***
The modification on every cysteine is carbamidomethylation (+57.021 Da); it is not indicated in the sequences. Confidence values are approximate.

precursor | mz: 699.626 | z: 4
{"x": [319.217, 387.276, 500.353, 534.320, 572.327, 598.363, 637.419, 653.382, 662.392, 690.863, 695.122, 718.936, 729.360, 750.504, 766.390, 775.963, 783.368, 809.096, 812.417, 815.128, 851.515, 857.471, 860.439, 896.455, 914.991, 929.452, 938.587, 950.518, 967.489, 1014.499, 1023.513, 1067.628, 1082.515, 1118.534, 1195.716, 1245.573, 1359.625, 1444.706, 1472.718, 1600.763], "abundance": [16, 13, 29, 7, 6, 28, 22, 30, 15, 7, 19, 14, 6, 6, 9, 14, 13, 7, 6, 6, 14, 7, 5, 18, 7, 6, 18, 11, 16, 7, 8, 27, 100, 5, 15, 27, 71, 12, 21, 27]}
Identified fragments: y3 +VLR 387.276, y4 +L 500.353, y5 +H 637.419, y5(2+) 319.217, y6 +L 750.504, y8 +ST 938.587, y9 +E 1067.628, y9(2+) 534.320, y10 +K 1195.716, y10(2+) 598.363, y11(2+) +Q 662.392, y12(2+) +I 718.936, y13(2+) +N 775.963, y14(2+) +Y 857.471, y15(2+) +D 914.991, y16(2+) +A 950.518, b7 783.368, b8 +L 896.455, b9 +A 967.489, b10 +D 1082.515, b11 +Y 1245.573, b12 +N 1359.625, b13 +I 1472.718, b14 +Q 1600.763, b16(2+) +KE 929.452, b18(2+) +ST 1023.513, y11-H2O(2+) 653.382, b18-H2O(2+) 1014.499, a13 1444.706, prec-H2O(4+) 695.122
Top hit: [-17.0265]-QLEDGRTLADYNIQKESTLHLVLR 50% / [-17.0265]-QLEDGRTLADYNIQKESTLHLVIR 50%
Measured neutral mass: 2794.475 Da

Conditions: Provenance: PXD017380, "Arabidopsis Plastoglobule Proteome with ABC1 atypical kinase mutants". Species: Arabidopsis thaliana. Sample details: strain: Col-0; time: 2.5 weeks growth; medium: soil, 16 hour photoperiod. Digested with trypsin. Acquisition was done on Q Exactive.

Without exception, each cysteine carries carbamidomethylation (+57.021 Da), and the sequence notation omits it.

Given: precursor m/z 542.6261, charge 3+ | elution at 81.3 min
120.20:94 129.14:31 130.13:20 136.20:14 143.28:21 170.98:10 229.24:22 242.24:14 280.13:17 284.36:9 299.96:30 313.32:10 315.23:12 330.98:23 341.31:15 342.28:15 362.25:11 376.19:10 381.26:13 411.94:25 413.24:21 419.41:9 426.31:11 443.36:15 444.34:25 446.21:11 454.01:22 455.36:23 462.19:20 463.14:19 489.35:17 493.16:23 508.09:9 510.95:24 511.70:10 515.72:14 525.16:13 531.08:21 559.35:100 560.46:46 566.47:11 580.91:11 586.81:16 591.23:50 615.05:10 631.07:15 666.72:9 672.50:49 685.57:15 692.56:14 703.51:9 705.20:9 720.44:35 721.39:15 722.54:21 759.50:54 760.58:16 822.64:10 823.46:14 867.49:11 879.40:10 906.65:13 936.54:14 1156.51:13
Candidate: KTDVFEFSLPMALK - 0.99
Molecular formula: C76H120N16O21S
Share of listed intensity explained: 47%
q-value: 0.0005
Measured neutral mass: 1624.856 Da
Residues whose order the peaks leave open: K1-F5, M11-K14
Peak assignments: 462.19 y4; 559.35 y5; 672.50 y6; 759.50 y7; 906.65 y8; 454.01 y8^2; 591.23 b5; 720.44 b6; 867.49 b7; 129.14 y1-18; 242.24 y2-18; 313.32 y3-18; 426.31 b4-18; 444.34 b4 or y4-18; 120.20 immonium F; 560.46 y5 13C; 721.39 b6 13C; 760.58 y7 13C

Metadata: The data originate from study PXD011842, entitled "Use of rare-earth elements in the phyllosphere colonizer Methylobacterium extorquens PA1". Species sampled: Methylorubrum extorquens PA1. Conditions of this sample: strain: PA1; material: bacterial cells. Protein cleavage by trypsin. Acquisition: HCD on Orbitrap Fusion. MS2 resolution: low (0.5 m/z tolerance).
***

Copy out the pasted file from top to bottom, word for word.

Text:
The modification on every cysteine is carbamidomethylation (+57.021 Da); it is not indicated in the sequences. Confidence values are approximate.

precursor | mz: 699.626 | z: 4
{"x": [319.217, 387.276, 500.353, 534.320, 572.327, 598.363, 637.419, 653.382, 662.392, 690.863, 695.122, 718.936, 729.360, 750.504, 766.390, 775.963, 783.368, 809.096, 812.417, 815.128, 851.515, 857.471, 860.439, 896.455, 914.991, 929.452, 938.587, 950.518, 967.489, 1014.499, 1023.513, 1067.628, 1082.515, 1118.534, 1195.716, 1245.573, 1359.625, 1444.706, 1472.718, 1600.763], "abundance": [16, 13, 29, 7, 6, 28, 22, 30, 15, 7, 19, 14, 6, 6, 9, 14, 13, 7, 6, 6, 14, 7, 5, 18, 7, 6, 18, 11, 16, 7, 8, 27, 100, 5, 15, 27, 71, 12, 21, 27]}
Identified fragments: y3 +VLR 387.276, y4 +L 500.353, y5 +H 637.419, y5(2+) 319.217, y6 +L 750.504, y8 +ST 938.587, y9 +E 1067.628, y9(2+) 534.320, y10 +K 1195.716, y10(2+) 598.363, y11(2+) +Q 662.392, y12(2+) +I 718.936, y13(2+) +N 775.963, y14(2+) +Y 857.471, y15(2+) +D 914.991, y16(2+) +A 950.518, b7 783.368, b8 +L 896.455, b9 +A 967.489, b10 +D 1082.515, b11 +Y 1245.573, b12 +N 1359.625, b13 +I 1472.718, b14 +Q 1600.763, b16(2+) +KE 929.452, b18(2+) +ST 1023.513, y11-H2O(2+) 653.382, b18-H2O(2+) 1014.499, a13 1444.706, prec-H2O(4+) 695.122
Top hit: [-17.0265]-QLEDGRTLADYNIQKESTLHLVLR 50% / [-17.0265]-QLEDGRTLADYNIQKESTLHLVIR 50%
Measured neutral mass: 2794.475 Da

Conditions: Provenance: PXD017380, "Arabidopsis Plastoglobule Proteome with ABC1 atypical kinase mutants". Species: Arabidopsis thaliana. Sample details: strain: Col-0; time: 2.5 weeks growth; medium: soil, 16 hour photoperiod. Digested with trypsin. Acquisition was done on Q Exactive.

Without exception, each cysteine carries carbamidomethylation (+57.021 Da), and the sequence notation omits it.

Given: precursor m/z 542.6261, charge 3+ | elution at 81.3 min
120.20:94 129.14:31 130.13:20 136.20:14 143.28:21 170.98:10 229.24:22 242.24:14 280.13:17 284.36:9 299.96:30 313.32:10 315.23:12 330.98:23 341.31:15 342.28:15 362.25:11 376.19:10 381.26:13 411.94:25 413.24:21 419.41:9 426.31:11 443.36:15 444.34:25 446.21:11 454.01:22 455.36:23 462.19:20 463.14:19 489.35:17 493.16:23 508.09:9 510.95:24 511.70:10 515.72:14 525.16:13 531.08:21 559.35:100 560.46:46 566.47:11 580.91:11 586.81:16 591.23:50 615.05:10 631.07:15 666.72:9 672.50:49 685.57:15 692.56:14 703.51:9 705.20:9 720.44:35 721.39:15 722.54:21 759.50:54 760.58:16 822.64:10 823.46:14 867.49:11 879.40:10 906.65:13 936.54:14 1156.51:13
Candidate: KTDVFEFSLPMALK - 0.99
Molecular formula: C76H120N16O21S
Share of listed intensity explained: 47%
q-value: 0.0005
Measured neutral mass: 1624.856 Da
Residues whose order the peaks leave open: K1-F5, M11-K14
Peak assignments: 462.19 y4; 559.35 y5; 672.50 y6; 759.50 y7; 906.65 y8; 454.01 y8^2; 591.23 b5; 720.44 b6; 867.49 b7; 129.14 y1-18; 242.24 y2-18; 313.32 y3-18; 426.31 b4-18; 444.34 b4 or y4-18; 120.20 immonium F; 560.46 y5 13C; 721.39 b6 13C; 760.58 y7 13C

Metadata: The data originate from study PXD011842, entitled "Use of rare-earth elements in the phyllosphere colonizer Methylobacterium extorquens PA1". Species sampled: Methylorubrum extorquens PA1. Conditions of this sample: strain: PA1; material: bacterial cells. Protein cleavage by trypsin. Acquisition: HCD on Orbitrap Fusion. MS2 resolution: low (0.5 m/z tolerance).